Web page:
Just off the coast of western Sicily sit the enchanting Aegadian Islands (also known as the Egadis), a serene trio filled with rustic charm, surrounded by the crystalline waters of the Tyrrhenian sea. Though perhaps not as immediately arresting as the dramatic Aeolians with their smouldering volcanoes and popular tourist sites, the Egadians are nonetheless captivating, providing visitors with a tranquil experience, far from the hustle of everyday life. Whether you choose one island as a base or hop on a boat to visit all three, the peaceful Egadis offer a low-key holiday where travellers can relax and immerse themselves in local life and outstanding natural beauty.
Favignana is the largest of the Egadis and boasts a distinctive silhouette that has earned it the affectionate nickname of ‘La Farfalla’ or ‘the butterfly’ amongst the local people. It is the best known and most popular of the Egadis, enticing holiday-makers to its shores during the warm summer months with its rustic scenery and laid-back ambience.
On Favignana the most popular past-time for visitors is to cool off in the clear sea, coloured blue, green and everything in between. The numerous rocky bays and coves offer excellent conditions for sheltered swimming, snorkelling and diving. Discover the vivid waters of Cala Rossa, one of the most picturesque coves in Sicily, as well as the Fort of Santa Caterina and the disused Florio tuna fishery.
Additionally, the island is renowned for its spell-binding sea caves – a highlight of the coastline – dubbed with romantic monikers such as Grotta dei Sospiri (Cave of Sighs) and Grotta degli Innamorati (The Lovers’ Cave).
Next in line is tiny Levanso, the smallest of the Egadis. This island is characterised by towering cliffs and rolling hills, making it an ideal destination for those that enjoy rambling or hiking. The tallest peak is Pizzo dei Monaco – though it only reaches 278 metres above sea level, it still offers spectacular views out across the sea and to Sicily beyond.
Levanzo makes for a photogenic holiday destination, surrounded by the jewel-like tones of the Tyrrhenian Sea – many visitors simply relax and enjoy the coastline during their trip. However, there is also a fascinating tourist sight known as the Grotta dei Genovese, a cave distinguished by the pre-historic art on the walls – an ancient souvenir to the earliest people that called the island home. Here you can see primitive depictions of animals such as tuna fish and bison as well as fertility symbols and a lone female image thought to be a goddess.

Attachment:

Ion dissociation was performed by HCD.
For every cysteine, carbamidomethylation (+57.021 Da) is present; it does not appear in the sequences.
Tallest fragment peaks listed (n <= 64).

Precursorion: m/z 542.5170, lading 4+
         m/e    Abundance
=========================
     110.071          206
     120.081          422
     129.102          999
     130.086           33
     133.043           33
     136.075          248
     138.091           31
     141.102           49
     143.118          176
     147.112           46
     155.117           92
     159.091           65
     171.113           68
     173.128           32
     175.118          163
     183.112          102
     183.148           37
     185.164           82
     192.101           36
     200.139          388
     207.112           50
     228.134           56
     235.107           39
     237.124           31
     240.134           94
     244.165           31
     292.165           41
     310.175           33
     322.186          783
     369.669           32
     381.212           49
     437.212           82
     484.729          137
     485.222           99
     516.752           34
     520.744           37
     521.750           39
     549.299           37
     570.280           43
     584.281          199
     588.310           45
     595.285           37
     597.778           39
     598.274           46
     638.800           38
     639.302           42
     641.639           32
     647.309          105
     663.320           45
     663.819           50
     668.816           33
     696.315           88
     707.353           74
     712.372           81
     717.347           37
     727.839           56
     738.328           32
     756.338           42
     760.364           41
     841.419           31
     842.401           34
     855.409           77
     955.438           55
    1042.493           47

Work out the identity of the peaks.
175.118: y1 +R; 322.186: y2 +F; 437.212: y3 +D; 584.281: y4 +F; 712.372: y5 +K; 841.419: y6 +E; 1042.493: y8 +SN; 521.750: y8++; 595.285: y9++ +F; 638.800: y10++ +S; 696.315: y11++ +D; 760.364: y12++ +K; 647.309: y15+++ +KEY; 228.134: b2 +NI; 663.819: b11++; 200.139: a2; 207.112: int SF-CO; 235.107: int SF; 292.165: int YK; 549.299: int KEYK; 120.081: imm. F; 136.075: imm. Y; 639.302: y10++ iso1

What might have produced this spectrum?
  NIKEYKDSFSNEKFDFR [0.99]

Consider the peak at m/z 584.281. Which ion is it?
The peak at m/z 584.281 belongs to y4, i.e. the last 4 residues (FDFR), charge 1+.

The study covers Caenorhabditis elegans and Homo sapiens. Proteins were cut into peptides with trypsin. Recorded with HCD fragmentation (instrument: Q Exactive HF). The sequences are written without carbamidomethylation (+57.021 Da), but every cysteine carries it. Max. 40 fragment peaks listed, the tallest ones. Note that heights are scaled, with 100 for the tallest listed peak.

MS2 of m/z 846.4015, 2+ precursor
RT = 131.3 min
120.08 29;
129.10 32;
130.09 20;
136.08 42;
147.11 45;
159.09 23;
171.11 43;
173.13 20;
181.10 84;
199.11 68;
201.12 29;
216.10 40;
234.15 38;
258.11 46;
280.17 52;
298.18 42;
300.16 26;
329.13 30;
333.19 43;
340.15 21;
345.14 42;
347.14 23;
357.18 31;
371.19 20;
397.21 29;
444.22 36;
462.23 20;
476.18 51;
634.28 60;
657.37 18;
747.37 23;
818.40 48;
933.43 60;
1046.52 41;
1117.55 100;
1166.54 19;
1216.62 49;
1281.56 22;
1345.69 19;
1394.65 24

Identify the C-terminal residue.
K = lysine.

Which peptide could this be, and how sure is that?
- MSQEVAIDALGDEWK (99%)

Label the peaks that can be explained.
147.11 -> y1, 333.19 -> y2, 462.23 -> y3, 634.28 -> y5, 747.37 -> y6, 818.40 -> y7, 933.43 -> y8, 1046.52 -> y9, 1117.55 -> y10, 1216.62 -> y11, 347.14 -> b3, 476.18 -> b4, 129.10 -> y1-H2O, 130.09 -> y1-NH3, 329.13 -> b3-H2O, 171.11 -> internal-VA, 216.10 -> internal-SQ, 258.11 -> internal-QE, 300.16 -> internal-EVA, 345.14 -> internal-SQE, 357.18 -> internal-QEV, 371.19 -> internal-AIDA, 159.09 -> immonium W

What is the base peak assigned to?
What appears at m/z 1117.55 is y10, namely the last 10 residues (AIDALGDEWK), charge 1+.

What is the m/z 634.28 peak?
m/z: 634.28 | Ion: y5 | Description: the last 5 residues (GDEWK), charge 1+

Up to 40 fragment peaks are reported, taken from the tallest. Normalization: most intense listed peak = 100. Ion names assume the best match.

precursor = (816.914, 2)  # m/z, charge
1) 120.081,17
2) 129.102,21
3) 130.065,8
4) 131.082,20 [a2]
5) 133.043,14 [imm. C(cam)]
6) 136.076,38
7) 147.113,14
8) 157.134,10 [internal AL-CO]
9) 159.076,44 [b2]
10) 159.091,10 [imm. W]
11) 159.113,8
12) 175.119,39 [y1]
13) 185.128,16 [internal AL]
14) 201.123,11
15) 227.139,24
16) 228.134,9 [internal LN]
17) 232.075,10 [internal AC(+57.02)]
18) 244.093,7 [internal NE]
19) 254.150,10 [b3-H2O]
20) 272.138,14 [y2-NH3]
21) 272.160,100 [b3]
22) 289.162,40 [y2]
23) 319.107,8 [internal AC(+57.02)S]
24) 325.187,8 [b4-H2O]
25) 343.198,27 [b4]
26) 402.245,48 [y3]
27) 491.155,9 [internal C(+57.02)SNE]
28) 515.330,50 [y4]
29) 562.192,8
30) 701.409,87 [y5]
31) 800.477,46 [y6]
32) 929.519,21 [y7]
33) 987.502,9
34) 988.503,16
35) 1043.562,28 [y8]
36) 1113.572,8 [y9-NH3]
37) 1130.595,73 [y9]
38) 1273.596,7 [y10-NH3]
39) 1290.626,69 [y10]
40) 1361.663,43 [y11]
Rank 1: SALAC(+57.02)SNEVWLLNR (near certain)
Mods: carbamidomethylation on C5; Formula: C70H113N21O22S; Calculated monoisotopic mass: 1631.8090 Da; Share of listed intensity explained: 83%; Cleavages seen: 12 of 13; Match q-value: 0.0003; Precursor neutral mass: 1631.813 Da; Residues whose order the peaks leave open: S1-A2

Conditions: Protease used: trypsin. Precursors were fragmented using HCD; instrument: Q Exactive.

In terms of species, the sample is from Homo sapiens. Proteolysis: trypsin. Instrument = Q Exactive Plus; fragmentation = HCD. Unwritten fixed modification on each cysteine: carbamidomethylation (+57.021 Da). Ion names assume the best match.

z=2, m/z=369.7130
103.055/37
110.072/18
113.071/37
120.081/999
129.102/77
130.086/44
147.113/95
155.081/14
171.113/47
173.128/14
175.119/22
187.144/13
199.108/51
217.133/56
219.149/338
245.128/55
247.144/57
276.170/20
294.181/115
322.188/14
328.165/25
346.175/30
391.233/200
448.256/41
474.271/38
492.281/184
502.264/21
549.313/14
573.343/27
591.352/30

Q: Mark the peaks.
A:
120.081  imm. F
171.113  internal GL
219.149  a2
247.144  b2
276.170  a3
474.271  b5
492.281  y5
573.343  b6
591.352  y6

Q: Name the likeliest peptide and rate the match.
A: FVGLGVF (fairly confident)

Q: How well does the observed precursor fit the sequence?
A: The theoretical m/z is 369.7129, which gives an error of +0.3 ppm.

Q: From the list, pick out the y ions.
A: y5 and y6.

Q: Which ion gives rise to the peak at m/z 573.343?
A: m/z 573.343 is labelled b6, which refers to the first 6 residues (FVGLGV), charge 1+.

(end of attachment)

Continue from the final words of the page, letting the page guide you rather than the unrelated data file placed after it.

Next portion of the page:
There is one small village on Levanzo, situated by the main port, and just a handful of conveniences in the way of restaurants and shops. Levanzo is the Egadi of choice to get away from it all and relax into the simple charms of traditional Sicilian life.
Last but not least comes wild Marettimo, lying furthest from Sicily, 15 miles out to sea. With a collection of haphazard, flat-roofed houses lining the shore, and the winding yet picturesque alleys and streets beyond, Marettimo was made for leisurely wandering as you soak up the sights, sounds and ambience of a community that seems as if it has remained unchanged for many years.
Marettimo is characterised by windswept limestone cliffs plunging into shimmering waters that teem with marine life. The island offers an unspoilt natural kingdom that will appeal to ramblers keen to navigate the numerous mountain paths as well as to those that want to relax by the sea or dip below the surface. Pine groves dotted with wildflowers lead you uphill to the ruins of an ancient Roman settlement whilst the dominating peak of Monte Falcone at 686 metres above sea level provides plenty of fun for hikers.
Aside from walking and activities based in or around the water, you can expect to sample delicious Sicilian seafood served at the smattering of local restaurants and experience a culture very much centred around the port and fishing industry.
The best way to reach the Egadian Islands is from Trapani where an airport serves international visitors. Regular bus services also run between Palermo and Trapani should you fly into the capital city.
There are frequent passenger ferries from Trapani to all three of the islands as well as car ferries which take longer to reach the islands but offer cheaper tickets. Tickets and timetables can be purchased from the kiosks at the jetty.
In terms of getting around, Favignana is the only island of the three that actually has roads - it is unlikely you will need your car in the Egadis, plus there are vehicle restrictions in operation.
Our self-catered villas have been hand-picked for their unique features and offer all that you might need for a comfortable stay on your holiday in Sicily. Visitors to Favignana might enjoy a stay in the luxury Suite Aegusana, a villa situated just a few minutes away from Cala Azzurra and Cala Rossa, two of the most beautiful bays in Sicily. Boasting a private pool, vibrant Mediterranean garden and sunny terraces, this villa is suitable for families and groups looking for an elegant Egadian Island stay.
Alternatively, couples might prefer the intimacy of a traditional fisherman’s house on Marettimo’s shores. At Casa Marettimo you can take your pick of two terraces to relax on – one with stunning sea views and the other providing a peep into traditional village life. A peaceful retreat in a simple abode, boat rental, shopping and maid services are available on request.